But a very different scenario is being floated in the halls. Here it is: It's July 6, 2003, and Joe Wilson's now famous op-ed piece appears in the Times, raising the idea that the Bush administration has "manipulate[d]" and "twisted" intelligence "to exaggerate the Iraqi threat." Miller, who has been pushing this manipulated, twisted, and exaggerated intel in the Times for months, goes ballistic. Someone is using the pages of her own paper to call into question the justification for the war -- and, indirectly, much of her reporting. The idea that intelligence was being fixed goes to the heart of Miller's credibility. So she calls her friends in the intelligence community and asks, Who is this guy? She finds out he's married to a CIA agent. She then passes on the info about Mrs. Wilson to Scooter Libby (Newsday has identified a meeting Miller had on July 8 in Washington with an "unnamed government official"). Maybe Miller tells Rove too -- or Libby does. The White House hatchet men turn around and tell Novak and Cooper. The story gets out.

This is why Miller doesn't want to reveal her "source" at the White House -- because she was the source. Sure, she first got the info from someone else, and the odds are she wasn't the only one who clued in Libby and/or Rove (the State Dept. memo likely played a role too) but, in this scenario, Miller certainly wasn't an innocent writer caught up in the whirl of history. She had a starring role in it. This also explains why Miller never wrote a story about Plame, because her goal wasn't to write a story, but to get out the story that cast doubts on Wilson's motives. Which Novak did.

Tangentially related cartoon here.

--------------------

July 26, 2005

Tom Tomorrow:
Journalism at its finest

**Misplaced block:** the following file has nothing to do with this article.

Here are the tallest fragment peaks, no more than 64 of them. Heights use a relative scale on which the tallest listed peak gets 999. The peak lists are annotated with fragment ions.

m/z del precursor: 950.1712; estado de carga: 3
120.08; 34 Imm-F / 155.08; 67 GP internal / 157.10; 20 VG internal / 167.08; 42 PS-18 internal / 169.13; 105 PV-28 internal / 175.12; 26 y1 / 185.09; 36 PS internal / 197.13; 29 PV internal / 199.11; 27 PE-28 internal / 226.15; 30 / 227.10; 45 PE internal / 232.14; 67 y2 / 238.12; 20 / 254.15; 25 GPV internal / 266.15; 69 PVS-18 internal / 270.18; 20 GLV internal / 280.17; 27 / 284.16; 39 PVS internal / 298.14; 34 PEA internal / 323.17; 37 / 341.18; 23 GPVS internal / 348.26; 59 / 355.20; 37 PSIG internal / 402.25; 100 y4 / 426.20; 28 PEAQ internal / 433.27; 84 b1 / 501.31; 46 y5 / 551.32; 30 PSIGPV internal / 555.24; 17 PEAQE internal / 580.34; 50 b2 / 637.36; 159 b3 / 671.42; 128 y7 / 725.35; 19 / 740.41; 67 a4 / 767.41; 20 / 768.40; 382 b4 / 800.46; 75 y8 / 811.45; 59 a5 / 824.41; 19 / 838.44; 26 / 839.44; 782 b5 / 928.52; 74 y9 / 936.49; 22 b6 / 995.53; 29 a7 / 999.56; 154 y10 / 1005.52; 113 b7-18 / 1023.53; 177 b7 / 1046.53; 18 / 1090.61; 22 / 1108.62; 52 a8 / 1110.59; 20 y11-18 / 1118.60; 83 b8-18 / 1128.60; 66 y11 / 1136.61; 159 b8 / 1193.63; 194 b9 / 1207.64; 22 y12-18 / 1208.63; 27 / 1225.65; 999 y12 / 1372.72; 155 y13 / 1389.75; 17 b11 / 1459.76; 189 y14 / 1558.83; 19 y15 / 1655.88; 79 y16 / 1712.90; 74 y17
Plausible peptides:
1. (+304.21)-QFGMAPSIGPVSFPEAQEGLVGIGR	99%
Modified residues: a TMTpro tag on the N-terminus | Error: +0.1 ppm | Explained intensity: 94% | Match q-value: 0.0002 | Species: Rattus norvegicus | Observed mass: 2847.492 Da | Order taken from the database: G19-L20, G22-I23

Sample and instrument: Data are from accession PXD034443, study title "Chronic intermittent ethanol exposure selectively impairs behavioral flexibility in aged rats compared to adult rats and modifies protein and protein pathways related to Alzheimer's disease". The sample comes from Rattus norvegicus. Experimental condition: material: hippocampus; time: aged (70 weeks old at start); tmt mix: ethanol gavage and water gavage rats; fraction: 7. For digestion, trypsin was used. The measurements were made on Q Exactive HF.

Ice cream is apparently a popular treat in hot weather.

(Hat tip: August.)

...tangentially related cartoon here.

Tom Tomorrow:
A note about Glox News

The point of the alien gibberish in the "crawl" was simply to capture the look of a newscast in a cartoon featuring two multi-tentacled alien creatures. I used what I thought would be an unreadable font which was, it turns out, not so unreadable. I confess to having typed in some stream of consciousness riff about Hannity and O'Reilly being morons and liars--but I wasn't really trying to pass along a secret message to the select few, I was just trying to come up with a plausible-looking string of alien word-shapes.

So to answer the two most common questions I'm receiving right now:

(1) The news logo behind the aliens translates as gibberish because it is gibberish; and

(2) Yes, apparently if you translate the crawl, I mistyped the word "moron" as "morpon."

And while I'm flattered that so many of you would take the time to figure that one out, I have to say, you're scaring me a little bit here, people.

--------------------

July 25, 2005

Tom Tomorrow:
Supporting the troops
The Bush administration's rallying call that America is a nation at war is increasingly ringing hollow to men and women in uniform, who argue in frustration that America is not a nation at war, but a nation with only its military at war.

From bases in Iraq and across the United States to the Pentagon and the military's war colleges, officers and enlisted personnel quietly raise a question for political leaders: if America is truly on a war footing, why is so little sacrifice asked of the nation at large?

There is no serious talk of a draft to share the burden of fighting across the broad citizenry, and neither Republicans nor Democrats are pressing for a tax increase to force Americans to cover the $5 billion a month in costs from Iraq, Afghanistan and new counterterrorism missions.

There are not even concerted efforts like the savings-bond drives or gasoline rationing that helped to unite the country behind its fighting forces in wars past.

"Nobody in America is asked to sacrifice, except us," said one officer just back from a yearlong tour in Iraq, voicing a frustration now drawing the attention of academic specialists in military sociology.

More.

...and then there's this:

In an interview, Douglas J. Feith, the under secretary of defense for policy, said that discussions had begun on a program to seek commitments from bankers, lawyers, doctors, engineers, electricians, plumbers and solid-waste disposal experts to deploy to conflict zones for months at a time on reconstruction assignments, to relieve pressure on the military.

I believe there are representatives of at least a few of those professions among the war's more prominent online advocates. And what good news for them--finally, they'll be able to really contribute something to the war effort!